Today I will walk up to Yen’s and have her cut my hair. I am feeling too shaggy and need to spruce up a bit. Also, I want to show her this photo of the ginger cutting she gave us when we were last in, about 7 weeks ago. Bridgett put the cutting in water and, after a rocky start, sprouted roots like crazy! I am sure she will be happy to see her baby doing well.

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Yen’s Ginger sprouting!

Off to make the day happen!

Love,

Grandma Judy

Cats in Portland

Dear Liza,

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Creepy hairless cat doubts our sincerity

With all the walking we do around the neighborhoods, we get to see a lot about people’s lives. We see them moving in or out, jump starting dead batteries, arguing with their children, picking the fruit in their gardens, and helping pull fallen branches from the street.

We see a lot of dogs being walked… on leashes and off, poking along behind, dashing ahead, or being wheeled in carriages. Portland is a very big dog-city. I heard that 50% of the households have one or more dogs. That’s millions of dogs!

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A Mariposo at the Symphony

I do enjoy the dogs. I love seeing the dog-joy on display when the leash is unclipped and they run at top speed, just because they can. I love how dogs are part of people’s lives wherever we go.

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Kitten showing super powers

But you know me. I am a cat person. Their joy of sleep, their short list of needs, their “yeah, you feed me, but  let’s not make a big deal about it” attitude.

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This cat, on this corner. Always.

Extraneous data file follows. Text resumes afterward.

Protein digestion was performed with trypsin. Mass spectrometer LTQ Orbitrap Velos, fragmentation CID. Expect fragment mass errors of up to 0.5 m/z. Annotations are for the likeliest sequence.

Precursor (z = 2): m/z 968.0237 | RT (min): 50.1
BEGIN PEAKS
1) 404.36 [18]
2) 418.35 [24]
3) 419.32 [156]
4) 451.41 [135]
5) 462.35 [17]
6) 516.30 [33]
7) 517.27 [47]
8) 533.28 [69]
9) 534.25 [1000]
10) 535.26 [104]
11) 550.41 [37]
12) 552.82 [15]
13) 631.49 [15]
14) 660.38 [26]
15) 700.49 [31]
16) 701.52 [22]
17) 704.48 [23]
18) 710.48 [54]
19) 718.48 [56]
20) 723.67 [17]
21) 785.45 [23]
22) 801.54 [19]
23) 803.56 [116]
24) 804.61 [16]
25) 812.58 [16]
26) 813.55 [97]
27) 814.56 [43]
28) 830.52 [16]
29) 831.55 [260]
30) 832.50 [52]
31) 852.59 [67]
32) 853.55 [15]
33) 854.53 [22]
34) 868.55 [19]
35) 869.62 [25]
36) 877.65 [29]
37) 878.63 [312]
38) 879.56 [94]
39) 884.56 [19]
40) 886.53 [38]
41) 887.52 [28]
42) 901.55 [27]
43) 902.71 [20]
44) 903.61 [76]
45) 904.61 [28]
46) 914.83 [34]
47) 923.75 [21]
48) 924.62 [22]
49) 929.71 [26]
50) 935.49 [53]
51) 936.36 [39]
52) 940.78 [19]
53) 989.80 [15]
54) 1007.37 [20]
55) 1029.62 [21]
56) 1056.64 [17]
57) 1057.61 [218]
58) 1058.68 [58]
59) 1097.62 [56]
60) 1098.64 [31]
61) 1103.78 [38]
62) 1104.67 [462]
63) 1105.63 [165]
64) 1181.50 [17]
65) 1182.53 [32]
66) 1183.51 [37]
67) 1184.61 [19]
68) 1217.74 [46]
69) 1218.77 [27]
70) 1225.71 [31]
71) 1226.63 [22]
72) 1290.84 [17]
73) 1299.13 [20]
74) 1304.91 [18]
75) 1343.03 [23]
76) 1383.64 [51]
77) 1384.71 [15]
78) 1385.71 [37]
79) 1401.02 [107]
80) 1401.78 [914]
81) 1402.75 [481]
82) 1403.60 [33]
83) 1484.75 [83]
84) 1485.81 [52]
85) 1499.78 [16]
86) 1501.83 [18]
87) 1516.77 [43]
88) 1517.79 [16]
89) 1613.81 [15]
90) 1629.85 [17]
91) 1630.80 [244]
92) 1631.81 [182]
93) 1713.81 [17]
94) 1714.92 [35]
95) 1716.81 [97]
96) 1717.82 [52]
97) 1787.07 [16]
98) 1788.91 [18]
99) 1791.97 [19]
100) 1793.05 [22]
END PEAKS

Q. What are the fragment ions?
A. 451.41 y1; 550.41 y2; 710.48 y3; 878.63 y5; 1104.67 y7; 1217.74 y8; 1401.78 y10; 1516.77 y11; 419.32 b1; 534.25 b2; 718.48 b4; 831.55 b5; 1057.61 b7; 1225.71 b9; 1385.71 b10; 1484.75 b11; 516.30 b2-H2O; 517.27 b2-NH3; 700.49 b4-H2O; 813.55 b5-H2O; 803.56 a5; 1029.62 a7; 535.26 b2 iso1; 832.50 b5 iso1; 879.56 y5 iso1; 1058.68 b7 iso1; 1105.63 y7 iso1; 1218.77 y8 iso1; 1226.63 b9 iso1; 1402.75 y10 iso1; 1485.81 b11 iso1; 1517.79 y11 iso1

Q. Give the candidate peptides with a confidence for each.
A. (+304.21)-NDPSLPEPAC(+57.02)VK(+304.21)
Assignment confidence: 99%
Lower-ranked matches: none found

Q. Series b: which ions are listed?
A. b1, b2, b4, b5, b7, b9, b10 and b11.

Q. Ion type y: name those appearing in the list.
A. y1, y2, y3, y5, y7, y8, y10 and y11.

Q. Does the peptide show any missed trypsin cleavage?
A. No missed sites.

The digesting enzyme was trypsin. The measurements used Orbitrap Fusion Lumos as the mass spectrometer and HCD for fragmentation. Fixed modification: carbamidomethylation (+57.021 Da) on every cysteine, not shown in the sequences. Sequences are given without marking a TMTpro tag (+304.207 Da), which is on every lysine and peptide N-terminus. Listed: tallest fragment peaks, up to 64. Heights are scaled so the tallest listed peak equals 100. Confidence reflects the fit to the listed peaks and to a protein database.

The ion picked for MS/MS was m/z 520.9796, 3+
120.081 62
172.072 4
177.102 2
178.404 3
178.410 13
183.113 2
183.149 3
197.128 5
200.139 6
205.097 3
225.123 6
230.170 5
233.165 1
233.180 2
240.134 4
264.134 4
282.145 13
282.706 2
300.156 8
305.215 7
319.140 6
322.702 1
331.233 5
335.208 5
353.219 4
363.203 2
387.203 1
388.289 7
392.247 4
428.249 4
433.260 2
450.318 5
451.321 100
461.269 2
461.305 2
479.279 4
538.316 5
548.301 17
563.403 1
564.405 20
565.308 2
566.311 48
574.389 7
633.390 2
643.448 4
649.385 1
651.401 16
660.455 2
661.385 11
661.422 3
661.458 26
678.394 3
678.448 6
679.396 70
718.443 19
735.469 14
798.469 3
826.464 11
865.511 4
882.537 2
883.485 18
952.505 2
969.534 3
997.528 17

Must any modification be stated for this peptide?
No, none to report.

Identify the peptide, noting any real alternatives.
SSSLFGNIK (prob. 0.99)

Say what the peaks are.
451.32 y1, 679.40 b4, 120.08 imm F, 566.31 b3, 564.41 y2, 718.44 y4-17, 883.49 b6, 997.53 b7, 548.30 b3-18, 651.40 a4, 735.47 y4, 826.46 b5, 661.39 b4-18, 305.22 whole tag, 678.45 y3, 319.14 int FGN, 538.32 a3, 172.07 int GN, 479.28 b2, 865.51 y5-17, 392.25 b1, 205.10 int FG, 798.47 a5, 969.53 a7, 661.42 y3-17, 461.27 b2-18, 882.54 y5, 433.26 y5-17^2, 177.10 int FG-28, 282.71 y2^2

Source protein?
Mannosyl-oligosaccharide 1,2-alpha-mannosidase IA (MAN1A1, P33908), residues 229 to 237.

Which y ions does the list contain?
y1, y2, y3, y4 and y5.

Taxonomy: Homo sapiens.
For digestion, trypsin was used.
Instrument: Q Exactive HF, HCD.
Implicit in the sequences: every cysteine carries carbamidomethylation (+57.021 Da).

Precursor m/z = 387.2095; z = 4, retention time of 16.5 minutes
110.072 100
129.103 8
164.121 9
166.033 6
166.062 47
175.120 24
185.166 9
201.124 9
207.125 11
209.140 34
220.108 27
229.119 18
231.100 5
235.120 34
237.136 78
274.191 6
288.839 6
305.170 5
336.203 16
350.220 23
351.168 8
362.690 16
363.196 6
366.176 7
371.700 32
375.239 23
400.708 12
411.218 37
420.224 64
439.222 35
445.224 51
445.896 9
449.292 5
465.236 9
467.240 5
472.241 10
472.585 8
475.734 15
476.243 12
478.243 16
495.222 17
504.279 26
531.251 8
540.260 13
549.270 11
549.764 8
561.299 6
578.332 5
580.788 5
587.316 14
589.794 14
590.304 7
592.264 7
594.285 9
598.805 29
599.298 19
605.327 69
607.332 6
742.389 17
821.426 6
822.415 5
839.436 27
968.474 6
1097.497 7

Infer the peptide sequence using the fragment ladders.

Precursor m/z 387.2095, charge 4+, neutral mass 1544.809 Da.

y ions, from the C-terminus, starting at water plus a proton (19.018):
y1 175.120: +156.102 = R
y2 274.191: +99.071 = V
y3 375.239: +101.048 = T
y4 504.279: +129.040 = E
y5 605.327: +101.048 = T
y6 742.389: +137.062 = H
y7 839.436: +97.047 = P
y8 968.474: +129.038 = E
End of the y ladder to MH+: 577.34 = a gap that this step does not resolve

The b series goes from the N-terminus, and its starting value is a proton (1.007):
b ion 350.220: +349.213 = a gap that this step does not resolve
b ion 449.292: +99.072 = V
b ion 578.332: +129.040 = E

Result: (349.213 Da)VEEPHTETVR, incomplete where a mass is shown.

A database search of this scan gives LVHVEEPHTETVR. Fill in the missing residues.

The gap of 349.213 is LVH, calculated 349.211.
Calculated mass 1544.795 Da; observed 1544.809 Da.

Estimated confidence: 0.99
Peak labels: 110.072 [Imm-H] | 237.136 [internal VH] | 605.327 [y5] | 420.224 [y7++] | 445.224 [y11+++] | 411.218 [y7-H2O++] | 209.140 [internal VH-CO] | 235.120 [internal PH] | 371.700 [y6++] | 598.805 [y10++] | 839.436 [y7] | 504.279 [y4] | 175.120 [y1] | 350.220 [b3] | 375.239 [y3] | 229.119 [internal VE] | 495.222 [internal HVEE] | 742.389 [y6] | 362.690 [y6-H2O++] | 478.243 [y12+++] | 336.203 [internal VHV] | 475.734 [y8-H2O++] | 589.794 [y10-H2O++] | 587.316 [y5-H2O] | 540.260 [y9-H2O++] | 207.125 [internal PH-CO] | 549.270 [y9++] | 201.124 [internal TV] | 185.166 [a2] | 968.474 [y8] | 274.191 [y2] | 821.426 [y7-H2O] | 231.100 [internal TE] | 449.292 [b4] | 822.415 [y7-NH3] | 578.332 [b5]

Cats in Portland are mostly people friendly. They will saunter up to be petted, or dash over as if checking our credentials. They roll to be petted or stoically stand their ground. What they don’t do as much is run away. These are confident cats.

I enjoy their company very much.

Love,

Grandma Judy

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Thanks for petting me, now go away. New people are coming!

River View Cemetery, Part 2

Dear Liza,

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Memorial to the Second Oregon Regiment

There were so many interesting things (and people) at River View Cemetery, I wanted to share some more with you. The famous people memorialized here don’t stop at founders and politicians. Important people like Henry Weinhard, one of the first and most successful brewers here in the land where we love beer, is buried surrounded by his family and whimsically remembered with a can of beer.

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Beer!

Colonel Owen Summers and his Second Oregon Regiment from the Spanish American War in the Philippines are all here. The men are buried in a circle that surrounds a statue of a soldier, the flag nearby at half-staff for the late John McCain. Colonel Summers himself is buried away from this area, with his wife and family.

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Captain Couch

Captain Couch, a sea captain who developed an entire portion of the city, is buried under an impressive, nautical themed column with chains, an anchor, and compass. Another set of “streets” buried nearby are Flanders, Glisan, and Hoyt.

You see, when Captain Couch mapped out his neighborhood in Northwest Portland, he labeled the streets by letters: A, B, C, etc. Later city planners wanted something more “romantic”, so they chose men from Portland’s history to coincide with the letters, like Ankeny, Burnside, and Couch himself. This decision now gives us a shorthand history lesson as we drive through town.  We can also see that, like today,  offspring of important people often married offspring of other important people, which we see in headstones such as “John Couch Flanders” and ” Caroline Couch Glisan”.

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Couch merges with Glisan

David Campbell, the Fire Chief who died saving his men in 1911 and who is also memorialized on West Burnside, is buried here.